Emily was a cow (Bos taurus) who escaped from a slaughterhouse in Hopkinton, Massachusetts, by jumping a gate and wandered for 40 days eluding capture. She found lasting refuge at "Peace Abbey" in Sherborn, Massachusetts, until her death in 2003. During her 8 years' stay in the abbey, the cow became a figurehead of animal rights and a meat-free diet.
|Died||March 30, 2003 (aged 10–11)|
Sherborn, Massachusetts, United States
|Resting place||Peace Abbey, Sherborn, Massachusetts, United States|
|Occupation||Retired dairy cow|
|Known for||Figurehead of animal rights and a meat-free diet|
|Owner||The Randa family|
|Weight||1,600 lb (730 kg)|
|Appearance||Black and white|
The "Sacred Cow Animal Rights Memorial" was built on her grave with a life-sized statue of her.
Escape from the slaughterhouseEdit
On November 14, 1995, Emily, a three-year-old heifer weighing 1,600 pounds (730 kg), escaped from a slaughterhouse, A. Arena & Sons Inc, in Hopkinton by jumping a 5 feet (1.5 m) gate, minutes before she would have been killed. In record amounts of snow, Emily was spotted foraging through backyards for food. It was said that local townspeople helped the cow evade capture for 40 days. Elmwood Farm in Hopkinton, which donates produce to needy people in Worcester County, even started feeding her with crops produced in their land. Oftentimes, she was seen running with a herd of deer, which report made headlines in local newspapers. After several failed attempts to capture the animal, the police had been ordered to shoot her on sight.
Life at the Peace AbbeyEdit
Although the slaughterhouse set a bargain price of $350 on the cow initially, the cow was later purchased from the slaughterhouse by the Randa family for $1, who brought Emily to live in sanctuary at the Peace Abbey on Christmas Eve. When Emily was recaptured, she was found to have lost 500 pounds during her 40-day ordeal and was given veterinary treatment.
After her recapture, Emily became well known. During her stay at the Peace Abbey, Emily was visited by national and international visitors and soon became a representative of animal rights and vegetarianism. She even served as a bridesmaid in a couple of weddings. People even felt Emily's presence at the abbey and her story resonated with various religious and cultural traditions.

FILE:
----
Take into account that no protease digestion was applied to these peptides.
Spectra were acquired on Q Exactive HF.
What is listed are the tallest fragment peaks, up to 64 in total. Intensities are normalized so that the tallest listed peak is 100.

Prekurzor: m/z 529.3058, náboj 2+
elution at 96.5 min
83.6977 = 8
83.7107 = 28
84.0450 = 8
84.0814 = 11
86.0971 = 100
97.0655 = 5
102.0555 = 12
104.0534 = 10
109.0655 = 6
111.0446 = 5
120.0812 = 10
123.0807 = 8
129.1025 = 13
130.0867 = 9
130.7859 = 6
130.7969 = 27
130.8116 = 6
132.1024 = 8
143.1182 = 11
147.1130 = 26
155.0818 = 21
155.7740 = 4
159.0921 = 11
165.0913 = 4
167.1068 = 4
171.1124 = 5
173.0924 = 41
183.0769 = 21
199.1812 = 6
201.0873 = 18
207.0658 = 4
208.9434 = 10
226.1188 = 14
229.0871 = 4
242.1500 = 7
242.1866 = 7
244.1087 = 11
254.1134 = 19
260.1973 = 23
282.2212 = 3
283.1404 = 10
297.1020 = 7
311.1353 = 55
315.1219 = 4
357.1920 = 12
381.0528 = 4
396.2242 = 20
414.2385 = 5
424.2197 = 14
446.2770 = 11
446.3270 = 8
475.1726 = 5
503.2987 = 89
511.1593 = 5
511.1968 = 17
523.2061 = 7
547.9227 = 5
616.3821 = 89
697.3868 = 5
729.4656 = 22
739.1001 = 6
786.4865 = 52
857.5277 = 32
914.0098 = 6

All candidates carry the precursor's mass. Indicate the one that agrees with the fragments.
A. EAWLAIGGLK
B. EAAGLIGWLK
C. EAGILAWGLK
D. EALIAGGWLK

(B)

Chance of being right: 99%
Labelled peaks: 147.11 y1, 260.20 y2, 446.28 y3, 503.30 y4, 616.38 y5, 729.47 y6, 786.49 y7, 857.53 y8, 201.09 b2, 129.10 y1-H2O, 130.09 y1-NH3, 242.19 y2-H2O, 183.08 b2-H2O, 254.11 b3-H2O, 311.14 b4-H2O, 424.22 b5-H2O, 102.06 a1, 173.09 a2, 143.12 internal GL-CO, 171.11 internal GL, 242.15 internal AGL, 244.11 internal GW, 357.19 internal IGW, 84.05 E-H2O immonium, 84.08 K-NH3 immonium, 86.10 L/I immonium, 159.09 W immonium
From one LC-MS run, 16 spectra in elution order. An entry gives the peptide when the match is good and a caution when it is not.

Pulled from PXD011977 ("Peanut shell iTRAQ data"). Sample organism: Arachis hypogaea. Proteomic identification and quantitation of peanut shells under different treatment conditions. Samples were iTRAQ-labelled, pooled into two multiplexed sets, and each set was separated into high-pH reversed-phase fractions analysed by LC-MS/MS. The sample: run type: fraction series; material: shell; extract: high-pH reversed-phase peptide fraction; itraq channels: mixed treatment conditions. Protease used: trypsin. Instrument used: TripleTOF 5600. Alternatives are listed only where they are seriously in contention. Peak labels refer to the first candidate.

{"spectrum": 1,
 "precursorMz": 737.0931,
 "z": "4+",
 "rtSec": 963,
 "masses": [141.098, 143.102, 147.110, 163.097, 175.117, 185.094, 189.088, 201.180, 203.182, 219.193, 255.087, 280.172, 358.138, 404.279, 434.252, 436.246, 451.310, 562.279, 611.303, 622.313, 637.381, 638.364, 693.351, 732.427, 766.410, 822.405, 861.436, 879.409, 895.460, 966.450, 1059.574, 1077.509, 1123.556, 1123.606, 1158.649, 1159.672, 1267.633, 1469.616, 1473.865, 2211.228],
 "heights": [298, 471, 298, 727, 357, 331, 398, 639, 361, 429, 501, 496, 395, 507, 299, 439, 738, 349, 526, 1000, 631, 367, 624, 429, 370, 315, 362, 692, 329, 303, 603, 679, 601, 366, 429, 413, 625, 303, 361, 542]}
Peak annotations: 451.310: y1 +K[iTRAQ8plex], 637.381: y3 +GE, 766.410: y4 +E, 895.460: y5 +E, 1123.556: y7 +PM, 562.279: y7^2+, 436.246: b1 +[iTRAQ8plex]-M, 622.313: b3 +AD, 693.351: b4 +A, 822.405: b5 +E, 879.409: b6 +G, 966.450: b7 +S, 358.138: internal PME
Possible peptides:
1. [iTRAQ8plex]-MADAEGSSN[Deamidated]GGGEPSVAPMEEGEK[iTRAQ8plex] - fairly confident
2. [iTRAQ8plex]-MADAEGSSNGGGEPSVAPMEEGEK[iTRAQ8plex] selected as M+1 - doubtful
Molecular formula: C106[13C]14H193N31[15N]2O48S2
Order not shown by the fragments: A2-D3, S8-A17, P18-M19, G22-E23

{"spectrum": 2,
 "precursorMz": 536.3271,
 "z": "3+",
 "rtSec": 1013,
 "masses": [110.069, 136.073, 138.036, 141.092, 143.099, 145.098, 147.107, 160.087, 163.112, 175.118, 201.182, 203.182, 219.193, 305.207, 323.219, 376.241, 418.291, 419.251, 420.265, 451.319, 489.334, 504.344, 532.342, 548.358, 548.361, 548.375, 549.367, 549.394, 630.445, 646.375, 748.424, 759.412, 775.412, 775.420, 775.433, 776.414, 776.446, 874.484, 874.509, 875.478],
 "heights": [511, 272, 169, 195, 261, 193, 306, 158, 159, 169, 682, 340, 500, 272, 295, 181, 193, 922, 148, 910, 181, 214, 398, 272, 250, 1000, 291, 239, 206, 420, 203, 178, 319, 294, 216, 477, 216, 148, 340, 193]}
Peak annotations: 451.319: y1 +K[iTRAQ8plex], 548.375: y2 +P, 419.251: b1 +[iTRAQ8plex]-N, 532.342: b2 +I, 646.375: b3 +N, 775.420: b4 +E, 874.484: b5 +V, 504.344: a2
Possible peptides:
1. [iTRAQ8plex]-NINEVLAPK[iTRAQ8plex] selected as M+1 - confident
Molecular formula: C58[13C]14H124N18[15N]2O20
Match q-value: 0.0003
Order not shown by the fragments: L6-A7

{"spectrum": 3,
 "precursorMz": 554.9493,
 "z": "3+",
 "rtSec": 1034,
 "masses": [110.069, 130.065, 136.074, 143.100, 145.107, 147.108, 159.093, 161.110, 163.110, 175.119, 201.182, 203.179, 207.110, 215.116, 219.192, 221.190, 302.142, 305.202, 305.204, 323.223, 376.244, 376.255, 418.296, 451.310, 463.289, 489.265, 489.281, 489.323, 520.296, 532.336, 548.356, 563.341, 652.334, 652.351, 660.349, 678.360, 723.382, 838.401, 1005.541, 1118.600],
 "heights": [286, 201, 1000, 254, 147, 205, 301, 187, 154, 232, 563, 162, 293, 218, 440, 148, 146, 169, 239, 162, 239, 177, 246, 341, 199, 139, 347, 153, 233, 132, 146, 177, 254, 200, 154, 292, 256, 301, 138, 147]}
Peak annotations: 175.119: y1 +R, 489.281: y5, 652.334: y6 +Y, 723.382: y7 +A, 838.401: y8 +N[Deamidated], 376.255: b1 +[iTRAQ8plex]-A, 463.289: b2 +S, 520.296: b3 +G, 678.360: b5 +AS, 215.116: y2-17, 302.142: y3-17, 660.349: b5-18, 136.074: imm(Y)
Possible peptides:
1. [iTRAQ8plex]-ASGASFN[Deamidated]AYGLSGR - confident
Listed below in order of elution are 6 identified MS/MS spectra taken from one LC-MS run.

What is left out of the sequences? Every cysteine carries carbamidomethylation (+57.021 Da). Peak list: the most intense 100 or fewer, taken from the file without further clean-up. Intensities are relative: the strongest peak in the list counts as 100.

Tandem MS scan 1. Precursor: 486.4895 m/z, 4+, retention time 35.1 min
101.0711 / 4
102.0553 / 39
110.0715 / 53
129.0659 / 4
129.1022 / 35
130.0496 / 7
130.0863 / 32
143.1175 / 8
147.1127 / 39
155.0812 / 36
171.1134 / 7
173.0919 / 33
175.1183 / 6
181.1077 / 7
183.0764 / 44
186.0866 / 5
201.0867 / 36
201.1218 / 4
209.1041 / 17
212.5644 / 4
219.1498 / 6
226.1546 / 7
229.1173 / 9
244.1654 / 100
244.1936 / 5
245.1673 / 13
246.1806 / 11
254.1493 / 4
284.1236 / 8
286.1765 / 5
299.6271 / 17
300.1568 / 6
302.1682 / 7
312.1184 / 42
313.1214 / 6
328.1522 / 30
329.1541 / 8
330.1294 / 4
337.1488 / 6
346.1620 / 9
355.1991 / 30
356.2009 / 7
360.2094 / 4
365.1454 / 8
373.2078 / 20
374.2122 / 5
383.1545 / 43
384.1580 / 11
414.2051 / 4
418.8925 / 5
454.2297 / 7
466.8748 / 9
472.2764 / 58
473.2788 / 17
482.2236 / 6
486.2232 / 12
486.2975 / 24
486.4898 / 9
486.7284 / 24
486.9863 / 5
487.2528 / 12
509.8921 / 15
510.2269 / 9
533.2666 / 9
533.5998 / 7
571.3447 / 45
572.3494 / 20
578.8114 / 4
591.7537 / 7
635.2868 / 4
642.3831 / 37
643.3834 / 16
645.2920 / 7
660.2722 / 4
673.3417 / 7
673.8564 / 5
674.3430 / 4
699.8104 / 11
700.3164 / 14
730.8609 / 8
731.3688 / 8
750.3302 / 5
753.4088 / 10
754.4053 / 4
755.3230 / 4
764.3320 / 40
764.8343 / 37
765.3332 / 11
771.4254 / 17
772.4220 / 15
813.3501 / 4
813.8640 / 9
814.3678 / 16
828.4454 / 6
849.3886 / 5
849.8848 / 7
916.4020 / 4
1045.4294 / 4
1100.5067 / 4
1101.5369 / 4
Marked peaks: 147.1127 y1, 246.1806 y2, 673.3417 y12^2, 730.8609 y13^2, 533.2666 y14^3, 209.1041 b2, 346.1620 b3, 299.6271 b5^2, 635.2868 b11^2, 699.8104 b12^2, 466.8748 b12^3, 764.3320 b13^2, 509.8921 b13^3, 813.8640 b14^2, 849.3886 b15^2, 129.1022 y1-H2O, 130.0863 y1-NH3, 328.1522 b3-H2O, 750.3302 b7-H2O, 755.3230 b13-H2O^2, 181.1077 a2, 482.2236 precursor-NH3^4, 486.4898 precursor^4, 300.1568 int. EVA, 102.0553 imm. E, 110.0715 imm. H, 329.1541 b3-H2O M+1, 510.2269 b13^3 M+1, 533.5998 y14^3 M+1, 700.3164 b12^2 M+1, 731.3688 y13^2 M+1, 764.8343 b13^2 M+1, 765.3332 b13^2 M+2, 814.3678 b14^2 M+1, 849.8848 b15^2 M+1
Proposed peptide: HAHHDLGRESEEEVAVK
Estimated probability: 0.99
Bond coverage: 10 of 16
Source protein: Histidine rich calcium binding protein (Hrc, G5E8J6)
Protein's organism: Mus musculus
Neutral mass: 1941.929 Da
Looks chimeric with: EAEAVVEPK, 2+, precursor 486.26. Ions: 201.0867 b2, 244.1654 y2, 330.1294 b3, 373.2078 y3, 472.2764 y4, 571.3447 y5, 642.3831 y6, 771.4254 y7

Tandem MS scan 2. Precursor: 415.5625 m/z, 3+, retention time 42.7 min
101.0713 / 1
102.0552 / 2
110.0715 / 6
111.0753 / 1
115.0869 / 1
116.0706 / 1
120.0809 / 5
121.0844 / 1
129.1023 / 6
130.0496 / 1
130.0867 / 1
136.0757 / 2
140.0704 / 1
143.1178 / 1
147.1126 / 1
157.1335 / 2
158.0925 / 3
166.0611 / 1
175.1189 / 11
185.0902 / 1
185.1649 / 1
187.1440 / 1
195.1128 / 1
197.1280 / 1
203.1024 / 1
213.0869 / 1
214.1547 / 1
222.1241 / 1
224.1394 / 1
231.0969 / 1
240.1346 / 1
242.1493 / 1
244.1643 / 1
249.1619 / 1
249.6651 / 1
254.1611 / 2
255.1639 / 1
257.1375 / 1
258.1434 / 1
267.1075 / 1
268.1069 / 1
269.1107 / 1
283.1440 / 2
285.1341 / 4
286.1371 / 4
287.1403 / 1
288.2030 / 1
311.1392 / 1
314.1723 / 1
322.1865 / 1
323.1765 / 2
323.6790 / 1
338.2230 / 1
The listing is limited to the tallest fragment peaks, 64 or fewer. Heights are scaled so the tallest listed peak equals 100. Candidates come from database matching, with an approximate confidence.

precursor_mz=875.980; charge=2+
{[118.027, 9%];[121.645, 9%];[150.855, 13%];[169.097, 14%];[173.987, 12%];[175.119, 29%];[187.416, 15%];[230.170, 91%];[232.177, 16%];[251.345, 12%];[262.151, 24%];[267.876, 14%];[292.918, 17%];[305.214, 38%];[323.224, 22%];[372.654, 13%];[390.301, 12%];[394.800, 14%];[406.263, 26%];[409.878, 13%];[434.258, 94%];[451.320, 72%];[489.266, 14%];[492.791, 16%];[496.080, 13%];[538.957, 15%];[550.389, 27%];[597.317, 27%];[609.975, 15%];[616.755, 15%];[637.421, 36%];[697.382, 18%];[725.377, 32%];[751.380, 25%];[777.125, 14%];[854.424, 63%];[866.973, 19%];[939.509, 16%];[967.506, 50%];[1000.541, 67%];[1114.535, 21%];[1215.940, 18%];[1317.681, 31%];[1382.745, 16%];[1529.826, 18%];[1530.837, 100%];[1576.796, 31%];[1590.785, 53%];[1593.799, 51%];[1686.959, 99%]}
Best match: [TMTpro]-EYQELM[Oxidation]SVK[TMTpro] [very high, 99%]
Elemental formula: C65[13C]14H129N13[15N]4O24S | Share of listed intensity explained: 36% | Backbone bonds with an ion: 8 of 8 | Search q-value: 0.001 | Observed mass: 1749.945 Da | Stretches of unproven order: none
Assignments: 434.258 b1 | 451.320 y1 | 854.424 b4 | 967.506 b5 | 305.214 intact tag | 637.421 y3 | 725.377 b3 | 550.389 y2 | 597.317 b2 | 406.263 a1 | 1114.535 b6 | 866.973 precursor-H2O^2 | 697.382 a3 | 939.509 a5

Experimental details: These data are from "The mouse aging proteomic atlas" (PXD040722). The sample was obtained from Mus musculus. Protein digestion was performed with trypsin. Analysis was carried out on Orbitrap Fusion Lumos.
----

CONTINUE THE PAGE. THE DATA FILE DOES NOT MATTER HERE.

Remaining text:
Within a year of Emily's arrival at the abbey, she was joined by a calf, a pair of turkeys, a mother goat with her two kids, and three rabbits, all of whom were rescued from slaughter and other inhumane conditions. In 1997, Ellen Little, producer of the 1995 film Richard III, began to work on a film on Emily's story.
Death and memorialEdit
Emily suffered from uterine cancer and died on March 30, 2003. A week before her death, Emily was visited and blessed by Krishna Bhatta, a local Hindu priest of the Lakshmi Temple in Ashland, Massachusetts, who placed a golden thread around her leg and one through the hole in her ear that once held the number tag when she arrived at the slaughterhouse.
Emily was buried at Peace Abbey on April 2, 2003, between statues of Mother Teresa and Mahatma Gandhi. Meg and Lewis Randa commissioned artist Lado Goudjabidze to sculpt a life-sized bronze statue of Emily, adorned with a blanket and flowers, Hindu signs of respect, to stand above her grave. The statue was unveiled on Earth Day.
After Emily's death, hair clippings from her markings on the forehead and from the tail tip, traces of her blood, and a piece of golden thread placed through her ear by the Hindu priest were released into river Ganges at Benares, India, in April 2003.
- ^ a b c d e f g h i Giaimo, Cara (22 July 2015). "Emily the Cow Ran Away From the Slaughterhouse And Became a Star". Atlas Obscura. Retrieved 14 October 2021.
- ^ a b c d e f Ryan, Michael (4 May 1997). "The Cow Who Saved Herself". Herald Journal. Retrieved 14 October 2021.
- ^ a b c Bedrosian, Carol (August 28, 2012). "Sacred Cow Animal Rights Memorial". Spirit of Change Magazine. Summer. Retrieved 31 Aug 2014.
- ^ "Sri Lakshmi Temple Ashland MA 01721".
- ^ "Emily the Cow, Vegetarian Activist". RoadsideAmerica.com. n.d. Retrieved 31 Aug 2014.
- ^ "Emily the Sacred Cow". The Peace Abbey. n.d. Archived from the original on 9 April 2014. Retrieved 31 Aug 2014.
- Randa, Lewis (2010). The Story of Emily the Cow: Bovine Bodhisattva. Preview in Google books